Best,

Bill

Bills.com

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  • J
    Jen,
    Jun, 2020

    I received a summons on one of those loans online from 2 years ago that one applies for and it is wired to their account. It was fraudulently obtained by a roommate I had living with me and trusted that had access to these things including important documents. The police said they cannot file a charge (back when it happened) based on multiple factors and this is also my husband's family further complicating the matter. The debtor is trying to drag me to court for $3,000 and saying I will lose without a police report. Am I better to make the payments on the settlement amount of $1200 and cry about it to myself or go to court and argue this, or just ignore it as they obviously have none of my information and had to call me since they are unable to physically serve the summons (wrong address and no other information on record they can obtain)?

    • 35x35
      Daniel,
      Jun, 2020

      Jen, I am not a lawyer, so any comments I make are not to be taken as legal advice.

      A creditor can successfully file suit against you and not serve you, if it followed the proper procedure and made the attempts that the law requires. Pursuing a legal strategy is no guarantee for success and it sounds like it involves familial complications.

      If you can afford the settlement and the other party will put in writing that the settlement clears out the debt in full and ends all claims, it seems a prudent, though unfair resolution.

  • SV
    Sergio,
    Nov, 2018

    Greetings, I received a letter yesterday regarding Memorandum of Writ Wage Garnishment on an old credit card debt from 2007. It showed on my reports for 7 years then it stated it was charged off after 7 years and it was removed from my credit reports, 11 years later I received a letter from the Law Firm or Debt Collector stating that I still owe $4,500 and that there is a judgement against me but when I look at my reports I see no judgement and I have no idea when the judgement was placed. I see in the letter a Las Vegas Court Case Number but no court date, I also was never served nor received a court summons. Is there anything I can do? I also contacted an attorney but they stated that their fees would far exceed they amount owed and they adviced just to contact the law firm that is suing me to style the debt. Any advice would be much appreciated

    • 35x35
      Daniel,
      Nov, 2018

      I will share some thoughts about your detailed question, with the understanding that I am not an attorney and I am no giving you legal advice.

      This matter involves what constitutes proper service and the statute of limitations (SOL) on debt for the claim. Each of these are complicated issues, and the rules vary from state to state, so my comments are of a general nature.

      Ins some states, if you were not properly served (and this isn't necessarily clear; the fact that you didn’t receive the summons doesn't necessarily mean you weren't properly served) you could seek to have the judgment set aside. If the SOL had passed when the first suit was brought, this could bring you relief. But moving to set aside the judgment and then defending a new suit on SOL grounds will almost surely be time-consuming and expensive, as you were told by the attorney that advised contacting the law firm and coming to some a arrangement to settle the debt.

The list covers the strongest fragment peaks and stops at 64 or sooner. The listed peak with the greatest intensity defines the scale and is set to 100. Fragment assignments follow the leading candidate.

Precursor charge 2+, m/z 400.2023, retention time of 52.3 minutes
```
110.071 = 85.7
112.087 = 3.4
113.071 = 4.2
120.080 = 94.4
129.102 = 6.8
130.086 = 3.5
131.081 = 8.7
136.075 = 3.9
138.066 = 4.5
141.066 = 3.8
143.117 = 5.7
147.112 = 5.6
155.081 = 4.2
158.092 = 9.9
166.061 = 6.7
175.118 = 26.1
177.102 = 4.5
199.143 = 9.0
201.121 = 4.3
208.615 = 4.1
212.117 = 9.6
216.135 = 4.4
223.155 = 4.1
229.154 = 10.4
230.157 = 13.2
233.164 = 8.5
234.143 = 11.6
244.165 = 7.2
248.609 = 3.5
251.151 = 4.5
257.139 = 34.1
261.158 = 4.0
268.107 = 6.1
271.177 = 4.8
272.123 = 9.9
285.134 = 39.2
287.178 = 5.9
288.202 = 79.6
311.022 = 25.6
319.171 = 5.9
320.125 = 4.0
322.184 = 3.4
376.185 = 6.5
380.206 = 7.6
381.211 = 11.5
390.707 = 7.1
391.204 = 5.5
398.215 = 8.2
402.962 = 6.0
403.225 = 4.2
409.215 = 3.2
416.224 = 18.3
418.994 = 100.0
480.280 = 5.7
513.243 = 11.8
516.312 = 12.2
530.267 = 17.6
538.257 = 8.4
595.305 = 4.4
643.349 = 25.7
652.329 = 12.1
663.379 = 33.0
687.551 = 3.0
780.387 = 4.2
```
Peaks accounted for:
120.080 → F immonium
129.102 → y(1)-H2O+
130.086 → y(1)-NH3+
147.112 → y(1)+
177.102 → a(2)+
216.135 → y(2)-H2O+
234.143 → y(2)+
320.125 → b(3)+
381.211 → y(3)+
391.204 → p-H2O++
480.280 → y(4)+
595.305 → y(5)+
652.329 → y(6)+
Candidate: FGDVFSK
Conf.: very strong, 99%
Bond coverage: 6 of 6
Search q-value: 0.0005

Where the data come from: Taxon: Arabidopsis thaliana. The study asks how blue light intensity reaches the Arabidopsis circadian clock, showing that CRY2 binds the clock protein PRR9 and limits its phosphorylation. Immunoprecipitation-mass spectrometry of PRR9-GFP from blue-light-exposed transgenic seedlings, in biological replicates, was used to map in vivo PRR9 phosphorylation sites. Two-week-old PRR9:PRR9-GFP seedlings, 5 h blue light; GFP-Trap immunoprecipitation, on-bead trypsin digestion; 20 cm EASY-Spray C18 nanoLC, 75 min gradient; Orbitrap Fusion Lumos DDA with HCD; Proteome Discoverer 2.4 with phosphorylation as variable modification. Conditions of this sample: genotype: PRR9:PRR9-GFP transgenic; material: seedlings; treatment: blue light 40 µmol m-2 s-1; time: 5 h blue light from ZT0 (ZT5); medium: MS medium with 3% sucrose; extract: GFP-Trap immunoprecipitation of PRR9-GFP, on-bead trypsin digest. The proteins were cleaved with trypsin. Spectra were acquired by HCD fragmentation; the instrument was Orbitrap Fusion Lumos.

You could take the step on your own of going to the Clerk's Office at the Court in Las Vegas with the file number and finding out the date of the suit and when the judgment was ordered.

      The SOL on debt in Nevada is six years, at its maximum, and could be four years for credit card debt (you can read at the link above about the different SOL time limits applied in Nevada).  If the suit was filed after the SOL had run out, speak with another lawyer and present that fact to them to get a second opinion.

      Lastly, the fact that the debt no longer appears on your credit report is a separate matter from whether or not you owe the debt. 

  • KR
    Kaey,
    Sep, 2018

    Do I have to be served by registered mail if creditor sues in California?

    • 35x35
      Daniel,
      Sep, 2018

      I will share my opinion with you, as long as you don't consider it legal advice, as only lawyers can give legal advice.

      No, service need not be done in California only by registered mail. Service can be done in person, for example.  Even when done by mail, I see nothing that mandates service by registered mail on this authoritative page from the California Courts about service by mail.

  • AG
    anne,
    Dec, 2014

    I need help with this too! Thanks for sharing this information.

  • MQ
    mike,
    Saylorsburg, PA,
    Jun, 2014
    I was contacted today 6/9/14 about an unpaid verizon phone bill that is over 8 years old. I was told if i do not pay i will be served with a court summons. This bill was disputed by phone when originally received. I have not received any bill or phone calls about this in over 8 years. The bill is from NY and i now live in pa. I believe the statute of limitations has run out in both ny (6 years) and pa (4 years. Am i being scammed? Should i be worried?
    • BA
      Bill,
      Jun, 2014
      It sounds like a scam to me. Given the facts you listed, I would not pay a penny, were I in your shoes. Validate the debt, if you receive any written notice to pay. Answer any court summons you receive. If you are sued, argue the SOL as your defense. My guess is that they will not sue you, but were trying to intimidate you into paying.